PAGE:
John Wanamaker: A
End of a
In 1861, a gangly 22-year-old
South Philadelphia man who was so feeble that he was rejected for military
service in the Civil War opened a men's clothing store at Sixth and Market
Streets. He called it Oak Hall.
It was John Wanamaker's first store, and it experimented with a new
retail concept in those days of buyer-beware: It promised fixed prices,
and customer satisfaction guaranteed.
In his day, Wanamaker was always ahead of the competition. He developed
one of the first department stores in the country. He was credited with
creating the White Sale and the first in-store restaurant.
He created a dynasty as big and as grand as the six-story glass-domed
atrium in his flagship store at 13th and Market Streets.
But in the end, Wanamaker's legacy was overcome by the competition.
Sold and resold by a succession of owners, it declined and finally
succumbed to modern pressures of merchandizing.
Now, even John Wanamaker's name will disappear from the stores that
were sold off yesterday to a new generation of owners.
Wanamakers was a Philadelphia institution. John Wanamaker bought big
advertisements that featured his maxims. "You mend your automobile on
the spot when something breaks," he once wrote. "Don't let your
life be going on with something crippled in it."
It was advice that the successive owners of Wanamakers would have been
wise to heed. In the end, the broken-down, crippled dowager of granite and
bronze turned out to be no match for discount outlets built of concrete
Modest, pious and creative, Wanamaker lived to age 84 despite the
persistent cough that kept him out of the Union Army.
John Wanamaker was perhaps best known for his merchandising genius and
his honesty. He gave his employees free medical care, education,
recreational facilities, pensions and profit-sharing plans before such
benefits were considered standard.
He opened his first store at Sixth and Market Streets with his
brother-in-law, Nathan Brown. They called their company Wanamaker &
Brown. Wanamaker said he was inspired by an incident that occurred when he
was a lad: A merchant refused to let him exchange a purchase. Wanamaker
promised that his customers could readily return goods.
In its first year, Wanamaker & Brown's Oak Hall recorded $24,125.62
in sales. By the end of the decade, annual sales had increased to more
than $2 million, and Wanamaker & Brown had 133 employees, half of whom
After Nathan Brown died in 1868, Wanamaker opened a second store, at
818 Chestnut St.
In 1875, Wanamaker paid $505,000 for the cavernous Pennsylvania
Railroad freight sheds at Thirteenth and Market Streets, which had been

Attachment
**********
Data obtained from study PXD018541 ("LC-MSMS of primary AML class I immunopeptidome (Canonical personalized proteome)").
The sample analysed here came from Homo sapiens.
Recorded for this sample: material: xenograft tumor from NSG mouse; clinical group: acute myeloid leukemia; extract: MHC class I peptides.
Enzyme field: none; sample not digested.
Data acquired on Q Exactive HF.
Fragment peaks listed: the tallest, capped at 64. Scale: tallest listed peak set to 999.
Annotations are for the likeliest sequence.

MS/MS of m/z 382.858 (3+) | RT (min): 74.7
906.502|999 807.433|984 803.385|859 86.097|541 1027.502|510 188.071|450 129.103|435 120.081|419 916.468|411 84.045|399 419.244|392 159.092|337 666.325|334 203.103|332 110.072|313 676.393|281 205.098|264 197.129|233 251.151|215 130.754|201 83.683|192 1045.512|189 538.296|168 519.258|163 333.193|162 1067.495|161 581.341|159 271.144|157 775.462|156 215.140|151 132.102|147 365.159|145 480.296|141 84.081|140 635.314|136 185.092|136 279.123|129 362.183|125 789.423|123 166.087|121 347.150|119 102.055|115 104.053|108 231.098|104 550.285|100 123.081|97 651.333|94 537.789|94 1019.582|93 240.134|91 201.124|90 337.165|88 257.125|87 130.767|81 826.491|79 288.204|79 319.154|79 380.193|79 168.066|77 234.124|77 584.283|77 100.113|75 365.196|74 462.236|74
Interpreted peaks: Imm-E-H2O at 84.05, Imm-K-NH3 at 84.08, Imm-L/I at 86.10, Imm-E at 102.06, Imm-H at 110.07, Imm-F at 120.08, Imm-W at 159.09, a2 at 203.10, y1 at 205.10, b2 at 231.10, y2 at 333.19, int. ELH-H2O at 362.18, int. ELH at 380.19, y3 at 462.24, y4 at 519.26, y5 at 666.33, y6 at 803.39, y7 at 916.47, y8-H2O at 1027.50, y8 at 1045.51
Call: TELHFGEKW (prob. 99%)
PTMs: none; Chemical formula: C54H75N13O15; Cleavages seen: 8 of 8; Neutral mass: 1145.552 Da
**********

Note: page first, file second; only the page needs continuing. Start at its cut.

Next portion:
vacated in anticipation of the construction of City Hall across the
The next year, Wanamaker opened "The Grand Depot" to take
advantage of the crowds of visitors to Philadelphia for the Centennial
Exposition of 1876.
According to a company history, Wanamaker realized he needed something
new to attract shoppers when the exposition closed, so he came up with the
idea of changing The Grand Depot into "The New Kind of Store" -
a department store that sold men's clothes, women's clothes and dry goods.
The store, which opened in 1877, was designed in the shape of a wheel,
with a 90-foot circular counter in the center. The aisles radiated out 196
feet to all four corners of the store, marking off 129 sales counters
arranged in concentric circles.
In 1911, Wanamaker expanded the store into the building that now stands
across from City Hall, a veritable cathedral of merchandising, containing
a vast court and the huge pipe organ that took 13 railroad cars to
transport to Philadelphia.
Wanamaker never claimed to have invented the department store, but he
was on the cutting edge of a trend. The retail giants of the day, Marshall
Field in Chicago, Alexander T. Steward in New York, were discovering that
the vast power of buying wholesale could cut costs to reduce retail
Department stores brought Wanamaker huge profits and power. In 1889, he
founded the First Penny Savings Bank to encourage thrift. The same year,
President Benjamin Harrison named him postmaster general, a position he
held for four years.
When he died in 1922, Wanamaker's estate was valued at $35 million. His
city dwelling, a townhouse at 2032 Walnut St., was modeled after an
English manor house. He owned a vast mansion called Lindenhurst in
Cheltenham on York Road, below Washington Lane. He even had his own
station built, Chelten Hills, below Jenkintown.
After the founder's death, Wanamakers continued to thrive. Its men's
store grew to the extent that it expanded next door into the 27-story
Lincoln-Liberty building at Broad and Chestnut Streets that Wanamaker
opened in 1932. The building was sold to Philadelphia National Bank in
1952 and now carries the PNB initials on its crown.
At its peak, Wanamakers had 16 outlets, including one in Westchester
But the chain gradually lost its dominant place in the Philadelphia
retail market to upscale stores such as Bloomingdale's and Macy's. In
1978, a trust owned by the descendants of Wanamaker sold the stores, then
shabby and neglected, to a retail conglomerate, Carter Hawley Hale Stores,
of Los Angeles. Carter Hawley spent about $80 million refurbishing the
In 1986, Carter Hawley sold the 15 remaining Wanamakers stores to an
investment company headed by Detroit real estate magnate A. Alfred Taubman.
Taubman had purchased the Washington department-store chain Woodward &
Lothrop two years before.
Laden with debt and hampered by disappointing sales, Woodward &
Lothrop floundered and went into bankruptcy.
The spirit of John Wanamaker could no longer save the stores. Says one
of Wanamaker's maxims: "A little more effort on the part of everybody
to make the times better, and better times will surely come along."
Not this time.